Thursday, April 29, 2010


Contributing Writer - Mark Buscaino, Executive Director
Ongoing Series - Trees of Note

This Pin oak (Quercus palustris), located at the corner of Connecticut Avenue and Windom Place NW, is an incredible tree. Standing 65’ tall, 43” in diameter, it is truly an urban “arbor warrior.The area surrounding this tree completely paved or encased in concrete (with the exception of some garden beds across the street). Why it continues not just to survive, but remain in reasonable condition, is a biological miracle.

I’m sure you know of a tree like this – the one in the playground with nothing but asphalt completely surrounding it, the massive street tree with roots pouring over the curb into the street, the tulip poplar bent like a pretzel around a fence – there are many examples of survivors throughout the District, denying the facts of tree biology and common sense.

I love these trees best because they serve as sentinels of the past and hope for the future.This city was designed to support trees but population pressures hav
e and will continue to assault that principle of urban design.

But no matter how strong urbanization’s pressures bear down on these trees with asphalt, new construction, power lines, street car lines and other infrastructure which compromise their health, these trees refuse to bend, they refuse to die.
There’s power in these trees that transcend their beauty – they are in many ways emblematic of the thousands of volunteers at Casey Trees who every year plant trees, care for trees, and spread the word of the benefits of trees to all corners of the District.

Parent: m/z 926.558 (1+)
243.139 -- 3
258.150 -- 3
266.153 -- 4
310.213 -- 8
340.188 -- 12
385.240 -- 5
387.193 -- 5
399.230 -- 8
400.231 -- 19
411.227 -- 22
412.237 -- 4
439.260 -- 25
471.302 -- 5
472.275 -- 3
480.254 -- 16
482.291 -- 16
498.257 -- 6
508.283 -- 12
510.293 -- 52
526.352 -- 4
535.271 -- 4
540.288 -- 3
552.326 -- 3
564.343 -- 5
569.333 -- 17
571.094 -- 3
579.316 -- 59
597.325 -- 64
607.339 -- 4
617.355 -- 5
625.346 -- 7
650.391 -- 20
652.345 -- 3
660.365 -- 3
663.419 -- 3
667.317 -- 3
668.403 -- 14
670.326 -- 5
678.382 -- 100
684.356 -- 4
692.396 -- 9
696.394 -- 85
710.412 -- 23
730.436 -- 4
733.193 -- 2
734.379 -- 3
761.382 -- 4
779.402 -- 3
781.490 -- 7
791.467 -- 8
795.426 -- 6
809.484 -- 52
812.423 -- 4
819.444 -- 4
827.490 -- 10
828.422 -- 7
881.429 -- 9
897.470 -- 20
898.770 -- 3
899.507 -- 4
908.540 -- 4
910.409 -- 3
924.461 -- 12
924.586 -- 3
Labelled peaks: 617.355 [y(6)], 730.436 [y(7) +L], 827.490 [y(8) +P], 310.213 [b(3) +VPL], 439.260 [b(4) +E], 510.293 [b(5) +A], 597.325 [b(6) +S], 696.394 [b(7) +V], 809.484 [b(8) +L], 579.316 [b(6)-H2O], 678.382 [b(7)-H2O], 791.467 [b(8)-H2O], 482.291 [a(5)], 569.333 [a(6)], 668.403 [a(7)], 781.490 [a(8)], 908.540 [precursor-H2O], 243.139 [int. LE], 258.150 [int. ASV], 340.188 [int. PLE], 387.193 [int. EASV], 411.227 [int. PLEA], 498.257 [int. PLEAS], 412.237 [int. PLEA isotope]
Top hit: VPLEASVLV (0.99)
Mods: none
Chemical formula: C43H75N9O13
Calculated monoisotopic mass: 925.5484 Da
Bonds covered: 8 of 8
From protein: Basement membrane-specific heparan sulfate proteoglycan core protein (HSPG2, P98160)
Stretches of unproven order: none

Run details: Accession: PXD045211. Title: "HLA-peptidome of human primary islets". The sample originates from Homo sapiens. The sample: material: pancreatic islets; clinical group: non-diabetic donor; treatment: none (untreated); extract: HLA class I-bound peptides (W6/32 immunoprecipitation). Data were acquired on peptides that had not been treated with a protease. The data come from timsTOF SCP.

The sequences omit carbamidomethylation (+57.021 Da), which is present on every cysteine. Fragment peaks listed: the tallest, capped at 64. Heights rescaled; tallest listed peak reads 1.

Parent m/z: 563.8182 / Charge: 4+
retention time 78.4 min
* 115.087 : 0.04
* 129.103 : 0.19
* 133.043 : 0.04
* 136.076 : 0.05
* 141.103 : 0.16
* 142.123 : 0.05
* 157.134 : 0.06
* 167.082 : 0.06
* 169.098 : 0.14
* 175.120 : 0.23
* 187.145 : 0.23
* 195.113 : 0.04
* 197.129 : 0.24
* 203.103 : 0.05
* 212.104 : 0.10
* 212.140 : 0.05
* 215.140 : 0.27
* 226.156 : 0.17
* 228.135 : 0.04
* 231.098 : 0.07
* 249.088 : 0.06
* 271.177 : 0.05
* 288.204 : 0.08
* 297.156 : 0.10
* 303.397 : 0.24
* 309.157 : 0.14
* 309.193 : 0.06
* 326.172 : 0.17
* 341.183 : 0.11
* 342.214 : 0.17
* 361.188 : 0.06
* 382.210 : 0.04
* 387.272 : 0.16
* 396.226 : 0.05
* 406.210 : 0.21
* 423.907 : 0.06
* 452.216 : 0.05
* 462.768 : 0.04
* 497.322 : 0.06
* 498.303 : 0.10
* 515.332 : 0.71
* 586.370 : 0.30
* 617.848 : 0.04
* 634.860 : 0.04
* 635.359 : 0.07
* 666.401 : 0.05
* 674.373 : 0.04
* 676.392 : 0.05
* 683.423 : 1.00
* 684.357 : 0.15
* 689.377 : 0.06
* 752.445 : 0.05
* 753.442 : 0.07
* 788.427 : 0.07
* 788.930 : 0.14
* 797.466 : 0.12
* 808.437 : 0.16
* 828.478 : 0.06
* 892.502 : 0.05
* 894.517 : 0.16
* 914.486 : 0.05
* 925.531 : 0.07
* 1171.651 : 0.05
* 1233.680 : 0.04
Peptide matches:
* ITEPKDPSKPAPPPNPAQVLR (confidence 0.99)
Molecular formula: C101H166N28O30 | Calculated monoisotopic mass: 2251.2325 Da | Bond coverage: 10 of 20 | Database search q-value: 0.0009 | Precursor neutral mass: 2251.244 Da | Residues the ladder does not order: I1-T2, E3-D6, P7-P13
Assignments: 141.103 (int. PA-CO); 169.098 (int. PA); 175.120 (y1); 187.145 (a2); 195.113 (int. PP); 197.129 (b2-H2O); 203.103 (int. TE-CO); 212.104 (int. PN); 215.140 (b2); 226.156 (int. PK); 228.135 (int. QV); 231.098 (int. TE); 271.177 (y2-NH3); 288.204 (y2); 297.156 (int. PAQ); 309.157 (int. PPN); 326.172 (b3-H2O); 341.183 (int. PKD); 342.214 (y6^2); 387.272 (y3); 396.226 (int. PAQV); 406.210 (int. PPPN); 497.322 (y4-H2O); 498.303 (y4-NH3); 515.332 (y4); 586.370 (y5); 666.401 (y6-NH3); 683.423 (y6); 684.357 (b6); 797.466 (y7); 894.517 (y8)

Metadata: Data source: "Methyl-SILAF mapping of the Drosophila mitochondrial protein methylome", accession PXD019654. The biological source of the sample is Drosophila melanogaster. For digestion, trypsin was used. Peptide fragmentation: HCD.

We need more sentinels – both trees and people, to continue the fight so Washington DC will remain The City of Trees.
If we do not, trees like my favorite Pin oak, which will eventually die and be removed, will never be replaced – and worse yet will be forgotten.

Our task is simple – never forget – never give up – continue the fight and continue to plant and advocate for trees in DC’s neighborhoods, parks, streets, and in unlikely places as well – places like this pin oak found 100 years ago, and still reminds us of its struggle today.

Visit this Tree of Note!
Connecticut Avenue and Windom Place NW
Washington DC

All Trees of Note can be found on the Casey Trees Map.

Pin oak 101:

  • Location - native to eastern North America, mainly in the eastern United States from Connecticut west to eastern Kansas, and south to Georgia across to eastern Oklahoma.
  • Crown - pyramidal; 25 - 40' spread
  • Height - 60 -70'
  • Foliage - deciduous; alternate; simple; 4 - 8" long blade
  • Color - dark green leaves in spring/summer; russet, bronze or gold in fall
  • Flower - brown, faded color; blooms in April/May
  • Fruit - round; 1/2" long; features saucer-like cup of small, tight scales
  • Bark - thin; furrowed
  • Landscape use -great street tree; shade

Nominate a Tree of Note! All individuals that nominate a Tree of Note by Arbor Day on Friday, April 30, 2010 will be entered to win a signed copy of City of Trees by Melanie Choukas-Bradley. All Trees of Note can be found on the Casey Trees Map.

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